The reasons for this complex system were threefold. One was to eliminate any extra aerodynamic drag that a protruding oil cooler would produce, in this case eliminating the extra drag factor by enclosing it within the engine's forward cowling. The second was to warm the air before it flowed to the oil cooler's circular-shaped core to aid warming the oil during starting. Finally, by placing the oil cooler behind the fan, cooling was provided even while the aircraft was parked. The downside to this design was that the oil cooler was in an extremely vulnerable location, and the metal ring was increasingly armoured as the war progressed.
The design of the BMW 801's cowling was key to its proper cooling, which BMW designed and built themselves and supplied with the engine. The design evolved throughout the war, including an extension to the engine mounts that allowed for larger cooling gills. This factory-supplied cowling also improved the simplicity of engine replacement in the field in more completely "unitizing" a BMW 801 radial engine, with as many of its auxiliary systems as possible being simultaneously replaceable with the engine itself, as opposed to opening or removing a "separate" cowling attached to the fuselage of the aircraft.
Engines were typically delivered from BMW complete in their cowling, ready to be bolted to the front of the aircraft or nacelle, since 1942 as Motoranlage (M) and 1944/1945 as Triebwerksanlage (T). The Motoranlage was the original form of the interchangeable Kraftei, or "power-egg", unitized powerplant installation concept used in many German wartime aircraft. It was most often used with twin and multi-engined designs, with some need for external add-ons. The more comprehensive Triebwerksanlage format for unitization consolidated more of the engine's required accessory systems beyond what the earlier Motoranlage concept could, plus some external mountings, such as an integrally complete exhaust system (including a turbocharger, if fitted as part of the design), as a completely interchangeable unit. Both M and T formats were also used with various inline engines, like the Daimler-Benz DB 603 used for both the inline-engined versions of the Do 217 and the enormous BV 238 flying boat, and the Junkers Jumo 213 powerplants used for later marks of the Ju 88 multirole aircraft.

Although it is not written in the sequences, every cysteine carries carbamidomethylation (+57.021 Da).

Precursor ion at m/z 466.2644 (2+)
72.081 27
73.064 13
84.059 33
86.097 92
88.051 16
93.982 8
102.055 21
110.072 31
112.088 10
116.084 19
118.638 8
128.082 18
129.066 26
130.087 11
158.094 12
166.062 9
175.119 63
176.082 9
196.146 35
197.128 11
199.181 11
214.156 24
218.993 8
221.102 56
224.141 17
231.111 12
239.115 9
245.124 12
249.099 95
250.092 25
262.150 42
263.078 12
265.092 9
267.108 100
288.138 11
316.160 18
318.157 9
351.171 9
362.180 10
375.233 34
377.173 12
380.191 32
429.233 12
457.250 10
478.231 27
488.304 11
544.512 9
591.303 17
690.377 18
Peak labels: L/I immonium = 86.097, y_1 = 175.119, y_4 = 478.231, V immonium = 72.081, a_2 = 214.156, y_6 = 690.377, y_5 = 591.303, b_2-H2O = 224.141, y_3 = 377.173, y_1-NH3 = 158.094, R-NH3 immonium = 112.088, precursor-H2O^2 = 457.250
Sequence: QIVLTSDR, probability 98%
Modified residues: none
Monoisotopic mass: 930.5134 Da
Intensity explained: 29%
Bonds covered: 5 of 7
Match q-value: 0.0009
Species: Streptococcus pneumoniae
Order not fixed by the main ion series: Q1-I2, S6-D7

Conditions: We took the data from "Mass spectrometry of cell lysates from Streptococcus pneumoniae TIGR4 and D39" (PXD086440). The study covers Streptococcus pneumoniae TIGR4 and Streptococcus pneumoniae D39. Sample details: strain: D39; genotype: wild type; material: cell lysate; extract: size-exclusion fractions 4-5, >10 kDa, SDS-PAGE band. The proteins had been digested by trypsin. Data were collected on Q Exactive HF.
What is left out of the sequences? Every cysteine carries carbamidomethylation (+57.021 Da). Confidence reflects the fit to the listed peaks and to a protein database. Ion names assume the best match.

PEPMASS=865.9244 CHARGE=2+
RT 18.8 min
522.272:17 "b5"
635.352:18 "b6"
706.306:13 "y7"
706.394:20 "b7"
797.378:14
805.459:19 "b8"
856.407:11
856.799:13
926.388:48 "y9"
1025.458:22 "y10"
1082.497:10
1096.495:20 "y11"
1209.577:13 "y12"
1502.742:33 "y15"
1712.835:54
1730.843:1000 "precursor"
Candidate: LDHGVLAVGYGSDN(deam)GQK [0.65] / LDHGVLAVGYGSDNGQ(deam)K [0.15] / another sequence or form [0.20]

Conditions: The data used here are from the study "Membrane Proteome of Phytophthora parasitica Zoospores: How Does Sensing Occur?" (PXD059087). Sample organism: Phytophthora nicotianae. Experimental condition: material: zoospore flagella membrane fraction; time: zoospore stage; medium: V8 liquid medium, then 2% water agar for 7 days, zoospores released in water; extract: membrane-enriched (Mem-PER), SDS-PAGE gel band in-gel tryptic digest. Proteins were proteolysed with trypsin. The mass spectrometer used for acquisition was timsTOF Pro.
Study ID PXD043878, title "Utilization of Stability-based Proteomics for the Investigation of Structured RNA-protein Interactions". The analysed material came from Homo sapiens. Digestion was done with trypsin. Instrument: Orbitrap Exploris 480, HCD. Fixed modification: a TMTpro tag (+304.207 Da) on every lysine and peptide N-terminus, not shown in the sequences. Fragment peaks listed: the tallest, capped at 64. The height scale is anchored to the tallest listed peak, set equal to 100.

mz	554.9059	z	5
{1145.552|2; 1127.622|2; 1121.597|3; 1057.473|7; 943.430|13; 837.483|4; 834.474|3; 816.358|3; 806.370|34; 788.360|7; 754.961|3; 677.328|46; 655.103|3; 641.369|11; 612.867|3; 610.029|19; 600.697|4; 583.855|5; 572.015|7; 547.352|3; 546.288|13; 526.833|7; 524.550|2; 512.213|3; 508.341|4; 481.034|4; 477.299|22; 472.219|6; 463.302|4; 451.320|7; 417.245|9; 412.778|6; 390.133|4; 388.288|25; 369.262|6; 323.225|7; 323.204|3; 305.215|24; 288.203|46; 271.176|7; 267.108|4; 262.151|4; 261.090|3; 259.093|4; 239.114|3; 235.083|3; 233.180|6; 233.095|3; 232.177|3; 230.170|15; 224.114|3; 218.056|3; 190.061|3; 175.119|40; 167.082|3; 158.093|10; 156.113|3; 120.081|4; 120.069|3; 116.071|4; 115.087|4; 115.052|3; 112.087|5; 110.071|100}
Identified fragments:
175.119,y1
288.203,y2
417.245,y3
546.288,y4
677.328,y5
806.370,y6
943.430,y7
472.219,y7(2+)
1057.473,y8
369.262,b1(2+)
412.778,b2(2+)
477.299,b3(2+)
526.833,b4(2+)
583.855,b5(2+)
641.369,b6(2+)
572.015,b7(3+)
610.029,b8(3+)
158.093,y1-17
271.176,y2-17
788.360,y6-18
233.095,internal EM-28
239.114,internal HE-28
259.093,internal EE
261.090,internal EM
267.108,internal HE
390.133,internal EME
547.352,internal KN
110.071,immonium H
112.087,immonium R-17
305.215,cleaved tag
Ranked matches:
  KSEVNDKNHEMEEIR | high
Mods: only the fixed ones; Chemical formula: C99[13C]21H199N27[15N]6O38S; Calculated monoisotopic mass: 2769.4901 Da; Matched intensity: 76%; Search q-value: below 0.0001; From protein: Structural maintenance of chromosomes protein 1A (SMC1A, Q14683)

The M and T unitized engine formats added secondary designator suffixes, which especially for the 801 radial (and perhaps others), did not always match the letter suffix that designated the bare radial engine used for a particular unitized installation, confusing the naming of the 801 engine series' subtypes considerably. These suffix designators initially referred to these complete kits and their "bare" engine counterparts almost interchangeably. The A, B and L models were known (logically) as Motoranlage style MA, MB and ML engines in this form, but the common D-2 was instead known as the MG. As the war wore on the confusion increased, the E model was delivered as the Triebwerksanlage style TG or TH, seemingly suggesting a relation to the G and H engines, but in fact those were delivered as the TL and TP. It is rather common to see the turbocharged versions referred to only with the T for the more completely unitized Triebwerksanlage installations, notably the (most notoriously of all) TJ for the BMW 801J turbocharged radial subtype, and the TQ models, further confusing the issue.
Data from 
At the recent international meeting at Zürich, several of the successful German machines were fitted with the new Junkers 210 petrol engine...Three valves per cylinder are provided, two inlets and one exhaust, operated by push rods and rockers from a single camshaft.
The Jumo 213 had a three-valve head, but a four-valve head was in development for the "J" version. However, the Jumo 213A is documented as itself having superior high altitude performance at that particular point in time, although the DB 603 was later developed with equal or better features.